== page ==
How often is data transferred from RAM to EEPROM ?

In a typical embedded automotive embedded system, I believe data is only transferred from RAM to EEPROM once every key cycle, right before embedded system goes to sleep ?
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naseeamAsked:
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peprCommented:
It depends. EEPROM stands for Electricaly Erasable Programmable Read-Only Memory. The first EEPROM were erased at once (whole content). Later, smaller regions of the memory could be erased. And the latest can even erase individual bytes. Meanwhile Flash ROM appeared -- it is similar in principle, but it is designed to erase bigger chunks of data. On the other hand, it is better in storing the data (capacity). Also Flash ROM is usually faster for reading and slower for erasing/writing. But "Flash ROM" was somehow different from what is understood as FLASH memory now. (The Flash ROM use the NOR flash technology is more reliable, faster for reading much slower for erasing). The FLASH (as in memory sticks; NAND flash technology) is also the type of EEPROM. It is much faster than older EEPROM, has bigger capacity, but data is accessed in large blocks, and is less reliable than Flash ROM.

Historically:

- ROM was manufactured with the content inside.
- PROM was programmable -- manufactured as blank, and programmable only once in the special device.
- EPROM is PROM that can be erased (Erasable PROM) using UV light (and then programmed again).
- EEPROM is Electrically Erasable PROM -- the acronym is rather old, but it is used for variously modern implementation of the principle.

This way, you should specify better what type of EEPROM you talk about ;)
naseeamAuthor Commented:
The EEPROM data is cached in RAM.  My question is typically how often is data transferred from RAM to EEPROM on every key cycle?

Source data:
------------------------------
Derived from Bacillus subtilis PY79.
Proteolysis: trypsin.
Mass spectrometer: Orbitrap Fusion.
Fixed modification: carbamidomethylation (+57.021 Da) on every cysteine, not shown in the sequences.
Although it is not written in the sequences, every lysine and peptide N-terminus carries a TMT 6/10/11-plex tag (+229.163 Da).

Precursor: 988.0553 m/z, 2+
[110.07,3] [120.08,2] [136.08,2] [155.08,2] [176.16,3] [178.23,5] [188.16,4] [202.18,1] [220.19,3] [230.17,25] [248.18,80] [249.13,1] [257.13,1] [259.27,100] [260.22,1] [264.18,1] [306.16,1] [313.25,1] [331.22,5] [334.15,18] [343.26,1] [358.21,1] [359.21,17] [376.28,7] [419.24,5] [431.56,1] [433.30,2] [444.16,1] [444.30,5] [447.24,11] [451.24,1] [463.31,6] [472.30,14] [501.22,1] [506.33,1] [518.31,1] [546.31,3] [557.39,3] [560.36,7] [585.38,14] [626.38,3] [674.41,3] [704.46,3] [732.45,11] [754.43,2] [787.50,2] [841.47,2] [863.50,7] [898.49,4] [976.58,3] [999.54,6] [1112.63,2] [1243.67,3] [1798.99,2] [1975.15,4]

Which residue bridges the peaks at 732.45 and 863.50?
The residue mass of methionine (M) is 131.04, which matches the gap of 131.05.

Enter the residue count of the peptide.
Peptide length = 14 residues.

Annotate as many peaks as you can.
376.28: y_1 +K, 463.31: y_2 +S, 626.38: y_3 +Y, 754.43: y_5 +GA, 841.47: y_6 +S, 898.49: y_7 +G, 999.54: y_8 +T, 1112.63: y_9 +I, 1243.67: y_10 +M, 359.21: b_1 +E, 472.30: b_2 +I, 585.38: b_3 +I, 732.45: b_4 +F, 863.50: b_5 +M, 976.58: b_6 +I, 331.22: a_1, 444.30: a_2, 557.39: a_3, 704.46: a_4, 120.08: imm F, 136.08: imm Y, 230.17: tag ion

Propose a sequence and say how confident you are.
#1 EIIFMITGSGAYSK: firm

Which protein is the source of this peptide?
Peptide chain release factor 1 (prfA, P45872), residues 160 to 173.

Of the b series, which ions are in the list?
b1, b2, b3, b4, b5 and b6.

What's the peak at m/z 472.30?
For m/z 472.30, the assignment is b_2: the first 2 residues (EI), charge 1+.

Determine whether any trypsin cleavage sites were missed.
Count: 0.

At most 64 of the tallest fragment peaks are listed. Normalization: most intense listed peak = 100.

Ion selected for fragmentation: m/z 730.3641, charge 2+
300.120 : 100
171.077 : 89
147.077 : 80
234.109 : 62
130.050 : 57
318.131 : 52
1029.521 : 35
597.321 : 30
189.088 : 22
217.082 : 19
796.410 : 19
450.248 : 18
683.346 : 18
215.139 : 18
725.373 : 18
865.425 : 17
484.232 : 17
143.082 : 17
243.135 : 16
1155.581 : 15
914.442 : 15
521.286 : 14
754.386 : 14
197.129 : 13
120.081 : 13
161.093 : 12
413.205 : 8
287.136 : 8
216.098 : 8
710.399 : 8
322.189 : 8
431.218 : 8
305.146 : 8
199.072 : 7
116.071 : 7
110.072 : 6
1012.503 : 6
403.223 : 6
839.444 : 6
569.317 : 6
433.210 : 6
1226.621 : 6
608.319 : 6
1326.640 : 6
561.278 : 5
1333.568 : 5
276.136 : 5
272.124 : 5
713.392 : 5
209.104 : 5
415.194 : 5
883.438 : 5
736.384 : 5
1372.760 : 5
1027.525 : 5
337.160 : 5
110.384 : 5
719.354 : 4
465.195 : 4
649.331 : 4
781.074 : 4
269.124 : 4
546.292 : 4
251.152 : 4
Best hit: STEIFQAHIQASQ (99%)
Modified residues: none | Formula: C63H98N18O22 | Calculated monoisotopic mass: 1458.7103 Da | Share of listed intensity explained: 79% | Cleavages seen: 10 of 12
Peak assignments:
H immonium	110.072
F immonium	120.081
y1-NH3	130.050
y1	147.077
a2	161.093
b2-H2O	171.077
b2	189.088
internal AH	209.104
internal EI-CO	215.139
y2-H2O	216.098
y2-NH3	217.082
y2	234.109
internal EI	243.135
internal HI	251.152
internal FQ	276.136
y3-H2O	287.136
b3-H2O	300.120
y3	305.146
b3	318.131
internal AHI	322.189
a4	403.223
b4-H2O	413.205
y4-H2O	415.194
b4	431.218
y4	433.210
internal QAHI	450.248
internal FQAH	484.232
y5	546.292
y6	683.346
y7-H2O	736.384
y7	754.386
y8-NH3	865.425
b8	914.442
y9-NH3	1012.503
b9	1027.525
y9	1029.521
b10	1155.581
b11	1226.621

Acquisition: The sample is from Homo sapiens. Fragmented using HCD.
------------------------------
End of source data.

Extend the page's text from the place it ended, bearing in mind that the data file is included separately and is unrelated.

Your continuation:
peprCommented:
When any value is cached, the write-back always depends on the cache politics. Writing back to EEPROM is always slower than reading, and much slower than writing to RAM. Also, the life time of EEPROM is defined in the number of writes.

This way, a good (software/hardware) application should avoid writing to EEPROM if it is not necessary. Only the "dirty" regions (changed values) from the cache (RAM) should be written back to EEPROM. Then it also depends on how often the region becomes dirty.

If the value depends on the user actions (like clicking the value on the car buttons -- say setting the time on the clock), there can be some delay when the change is considered "confirmed". The write-back should be done only on that confirmation.

If some continually changed sensor value should be written back to the EEPROM, then it should be postponed for some "reasonable" time. The "reasonable" may differ based on the purpose.

If loosing data collected in one-second interval is critical, then the write back should be done more frequently. If loosing the last ten-minutes information is not critical (say the calculation of the average fuel consumption), then writing back the information can be done less frequently.

To summarize, it depends on the software/hardware application. The maximum write-back frequency is limited by the EEPROM technical parameters, but it is not dictated by them.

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